JWM: Red foxes exploit dunes to find plover nests

By Joshua Rapp Learn

Piping plover nests are well hidden on the landscape, but they are still susceptible to fox predation.
Credit: Jim Verhagen

Some New Jersey coastal towns are characterized by long, linear beaches with narrow dune systems that provide habitat for piping plovers and other wildlife. But researchers say red foxes are using these bands of vegetated dunes to prey on plovers’ nests, creating an even greater risk for the threatened birds.

“These linear dune systems are not good for [piping plovers], because the dunes likely put plover nests at an increased risk of predation,” said Michelle Stantial, a recent PhD graduate in wildlife management from the State University of New York College of Environmental Science and Forestry.

A red fox eats least tern eggs on the beach in New Jersey. Credit: Jim Verhagen

Piping plovers (Charadrius melodus) on the Atlantic Coast are listed as threatened under the Endangered Species Act due to habitat loss from human development along many beaches where they used to be found. Some areas in New Jersey are built to protect human development as they buffer against storm surges. Piping plovers and other birds sometimes nest in the open sand areas in front of the human-created dune systems.

Researchers searched areas for predator tracks like these left by a red fox. Credit: Michelle Stantial

Stantial’s research, published recently in the Journal of Wildlife Management, shows that the bands of dunes may be a type of ecological trap due to the way red foxes (Vulpes vulpes) use the areas.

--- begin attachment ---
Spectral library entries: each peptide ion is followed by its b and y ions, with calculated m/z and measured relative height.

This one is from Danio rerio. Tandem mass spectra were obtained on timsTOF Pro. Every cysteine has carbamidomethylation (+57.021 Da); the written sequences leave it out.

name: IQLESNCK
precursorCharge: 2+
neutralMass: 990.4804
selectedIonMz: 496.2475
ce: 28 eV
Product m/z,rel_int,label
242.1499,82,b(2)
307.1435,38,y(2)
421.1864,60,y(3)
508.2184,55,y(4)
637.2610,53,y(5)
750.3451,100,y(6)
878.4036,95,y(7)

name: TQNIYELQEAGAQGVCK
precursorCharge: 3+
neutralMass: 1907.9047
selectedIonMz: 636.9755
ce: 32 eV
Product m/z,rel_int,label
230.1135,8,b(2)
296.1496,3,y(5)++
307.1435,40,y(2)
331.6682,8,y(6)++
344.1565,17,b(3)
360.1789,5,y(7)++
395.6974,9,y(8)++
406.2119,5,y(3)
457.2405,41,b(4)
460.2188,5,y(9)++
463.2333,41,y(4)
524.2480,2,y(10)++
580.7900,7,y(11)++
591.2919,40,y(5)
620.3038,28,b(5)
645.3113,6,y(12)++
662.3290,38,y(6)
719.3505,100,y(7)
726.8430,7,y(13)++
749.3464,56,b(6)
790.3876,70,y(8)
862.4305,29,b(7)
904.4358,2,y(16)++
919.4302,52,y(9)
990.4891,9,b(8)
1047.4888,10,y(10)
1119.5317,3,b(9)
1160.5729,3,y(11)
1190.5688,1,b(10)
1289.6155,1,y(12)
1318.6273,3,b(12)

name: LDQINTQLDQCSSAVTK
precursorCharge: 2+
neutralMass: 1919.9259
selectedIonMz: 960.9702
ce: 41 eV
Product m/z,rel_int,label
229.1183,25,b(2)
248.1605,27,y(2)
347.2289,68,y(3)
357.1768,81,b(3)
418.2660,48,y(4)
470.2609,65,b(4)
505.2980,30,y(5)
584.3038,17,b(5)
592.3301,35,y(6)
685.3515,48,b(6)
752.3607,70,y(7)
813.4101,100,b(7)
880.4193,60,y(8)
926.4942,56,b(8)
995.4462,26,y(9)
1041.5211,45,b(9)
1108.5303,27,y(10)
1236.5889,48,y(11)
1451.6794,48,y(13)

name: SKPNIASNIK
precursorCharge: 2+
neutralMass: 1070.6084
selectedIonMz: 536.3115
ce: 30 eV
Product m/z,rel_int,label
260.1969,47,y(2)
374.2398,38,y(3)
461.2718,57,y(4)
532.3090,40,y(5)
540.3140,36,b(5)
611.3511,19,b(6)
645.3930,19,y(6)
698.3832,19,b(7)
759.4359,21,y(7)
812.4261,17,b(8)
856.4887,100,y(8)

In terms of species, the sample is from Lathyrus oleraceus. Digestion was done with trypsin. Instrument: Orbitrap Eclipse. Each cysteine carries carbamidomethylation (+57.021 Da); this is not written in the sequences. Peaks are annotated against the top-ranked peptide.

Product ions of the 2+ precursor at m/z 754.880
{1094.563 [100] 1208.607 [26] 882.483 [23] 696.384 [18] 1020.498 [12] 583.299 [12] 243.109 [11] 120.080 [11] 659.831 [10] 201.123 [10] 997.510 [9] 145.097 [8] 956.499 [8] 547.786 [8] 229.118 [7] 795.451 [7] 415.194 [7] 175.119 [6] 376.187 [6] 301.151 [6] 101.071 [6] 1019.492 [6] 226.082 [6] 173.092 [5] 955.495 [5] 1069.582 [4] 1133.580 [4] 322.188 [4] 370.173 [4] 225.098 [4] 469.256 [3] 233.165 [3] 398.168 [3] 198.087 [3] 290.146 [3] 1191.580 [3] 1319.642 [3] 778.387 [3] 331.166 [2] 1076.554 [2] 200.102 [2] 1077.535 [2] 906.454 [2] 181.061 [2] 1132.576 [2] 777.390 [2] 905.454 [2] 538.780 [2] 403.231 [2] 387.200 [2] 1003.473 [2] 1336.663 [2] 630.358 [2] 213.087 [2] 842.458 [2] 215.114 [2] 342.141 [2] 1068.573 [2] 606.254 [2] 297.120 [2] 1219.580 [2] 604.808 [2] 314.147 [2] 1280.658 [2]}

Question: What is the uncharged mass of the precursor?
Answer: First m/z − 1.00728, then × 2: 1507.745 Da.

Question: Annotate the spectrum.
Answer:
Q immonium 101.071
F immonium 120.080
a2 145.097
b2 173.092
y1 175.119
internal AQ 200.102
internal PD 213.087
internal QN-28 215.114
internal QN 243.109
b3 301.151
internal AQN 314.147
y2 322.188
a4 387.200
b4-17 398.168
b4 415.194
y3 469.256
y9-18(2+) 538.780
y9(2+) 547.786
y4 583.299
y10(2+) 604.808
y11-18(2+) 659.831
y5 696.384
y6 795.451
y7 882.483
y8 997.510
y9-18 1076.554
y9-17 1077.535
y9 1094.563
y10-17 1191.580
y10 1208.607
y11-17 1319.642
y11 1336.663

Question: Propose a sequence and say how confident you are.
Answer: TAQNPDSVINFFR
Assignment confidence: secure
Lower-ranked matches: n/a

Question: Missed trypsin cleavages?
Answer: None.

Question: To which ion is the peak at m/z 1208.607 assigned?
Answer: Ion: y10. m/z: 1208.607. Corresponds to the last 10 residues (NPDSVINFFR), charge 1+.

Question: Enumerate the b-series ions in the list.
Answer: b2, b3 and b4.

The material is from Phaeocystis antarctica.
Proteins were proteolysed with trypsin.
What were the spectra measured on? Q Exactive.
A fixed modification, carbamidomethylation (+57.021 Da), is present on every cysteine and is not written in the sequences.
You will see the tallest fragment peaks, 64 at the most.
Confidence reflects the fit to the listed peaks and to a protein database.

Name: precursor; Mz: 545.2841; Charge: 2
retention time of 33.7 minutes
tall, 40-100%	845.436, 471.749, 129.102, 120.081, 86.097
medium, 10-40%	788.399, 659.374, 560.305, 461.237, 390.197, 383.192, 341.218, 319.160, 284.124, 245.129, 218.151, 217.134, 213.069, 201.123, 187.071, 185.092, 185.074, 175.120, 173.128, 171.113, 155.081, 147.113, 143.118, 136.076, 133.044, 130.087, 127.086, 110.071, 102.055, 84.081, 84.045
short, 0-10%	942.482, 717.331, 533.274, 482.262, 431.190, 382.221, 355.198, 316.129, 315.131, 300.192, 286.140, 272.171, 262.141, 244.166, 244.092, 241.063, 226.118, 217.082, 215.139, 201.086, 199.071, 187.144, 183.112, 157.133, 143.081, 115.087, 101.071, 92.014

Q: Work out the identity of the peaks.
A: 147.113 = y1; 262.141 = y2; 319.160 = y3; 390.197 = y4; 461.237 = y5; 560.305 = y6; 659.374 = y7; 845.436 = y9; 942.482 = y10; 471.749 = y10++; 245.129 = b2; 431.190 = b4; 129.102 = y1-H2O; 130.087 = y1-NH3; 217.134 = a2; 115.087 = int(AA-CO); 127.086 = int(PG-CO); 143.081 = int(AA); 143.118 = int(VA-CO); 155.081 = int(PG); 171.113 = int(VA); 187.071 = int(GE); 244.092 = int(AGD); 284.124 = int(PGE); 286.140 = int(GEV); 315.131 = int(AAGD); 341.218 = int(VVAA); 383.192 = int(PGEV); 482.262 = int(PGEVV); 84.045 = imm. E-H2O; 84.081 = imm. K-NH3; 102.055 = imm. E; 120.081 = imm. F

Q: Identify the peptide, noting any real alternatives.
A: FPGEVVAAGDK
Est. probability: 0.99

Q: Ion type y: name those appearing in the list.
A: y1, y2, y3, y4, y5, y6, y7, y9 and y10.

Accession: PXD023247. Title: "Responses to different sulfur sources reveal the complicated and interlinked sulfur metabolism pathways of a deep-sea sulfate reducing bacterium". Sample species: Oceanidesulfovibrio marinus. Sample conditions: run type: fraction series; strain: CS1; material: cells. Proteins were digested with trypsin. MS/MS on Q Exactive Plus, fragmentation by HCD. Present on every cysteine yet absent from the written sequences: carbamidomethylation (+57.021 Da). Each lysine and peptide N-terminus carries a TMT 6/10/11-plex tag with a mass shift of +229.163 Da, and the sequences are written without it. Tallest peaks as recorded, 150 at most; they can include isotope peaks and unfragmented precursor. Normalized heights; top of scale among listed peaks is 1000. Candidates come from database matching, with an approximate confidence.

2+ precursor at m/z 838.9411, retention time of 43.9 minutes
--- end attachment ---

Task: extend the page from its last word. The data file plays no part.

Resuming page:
Predation has been the number one cause of plovers’ nest lost for the past several years, and Stantial and her co-authors wanted to determine if foxes were using the landscape in ways that may put the nests of piping plovers and other shorebirds like American oystercatchers (Haematopus palliatus), least terns (Sternula antillarum) and black skimmers (Rynchops niger) at greater predation risk.

They looked for signs of predators along New Jersey beaches between Barnegat Lighthouse State Park and Cape May Point State Park, including open beaches and dune-like areas with brush and grass cover. From 2015 to 2017, the team examined the sand for predator tracks during plover nesting season — between mid-April and mid-August.

Linear dune systems are characterized by narrow, vegetated areas, seen in the far left of the photo on the left. More natural systems are characterized by patches of vegetation, as seen in the photo on the right. Credit: Michelle Stantial

The team divided each season into four different periods: starting in mid-April when plover pairs first establish their territory, the end of May when they are incubating eggs, the beginning of June when the nests hatch and the start of July when chicks begin to fledge and leave their nesting areas.

The foxes seem to have an ongoing presence, whether or not the plovers are nesting, Stantial said. They’re probably looking for voles or rabbits as they crisscross the beach, she said, but they prefer dunes to open sand, and they’ll eat plover eggs if they come across them. Since these bands of beaches and dunes are narrow, foxes are more likely to discover the nests than if they were in a natural dune system.

Restoring beaches to more natural ecosystems would help piping plover nest survival, she said.

This article features research that was published in a TWS peer-reviewed journal. Individual online access to all TWS journal articles is a benefit of membership. Join TWS now to read the latest in wildlife research.

Joshua LearnJoshua Rapp Learn is a science writer at The Wildlife Society. Contact him at jlearn@wildlife.org with any questions or comments about his article.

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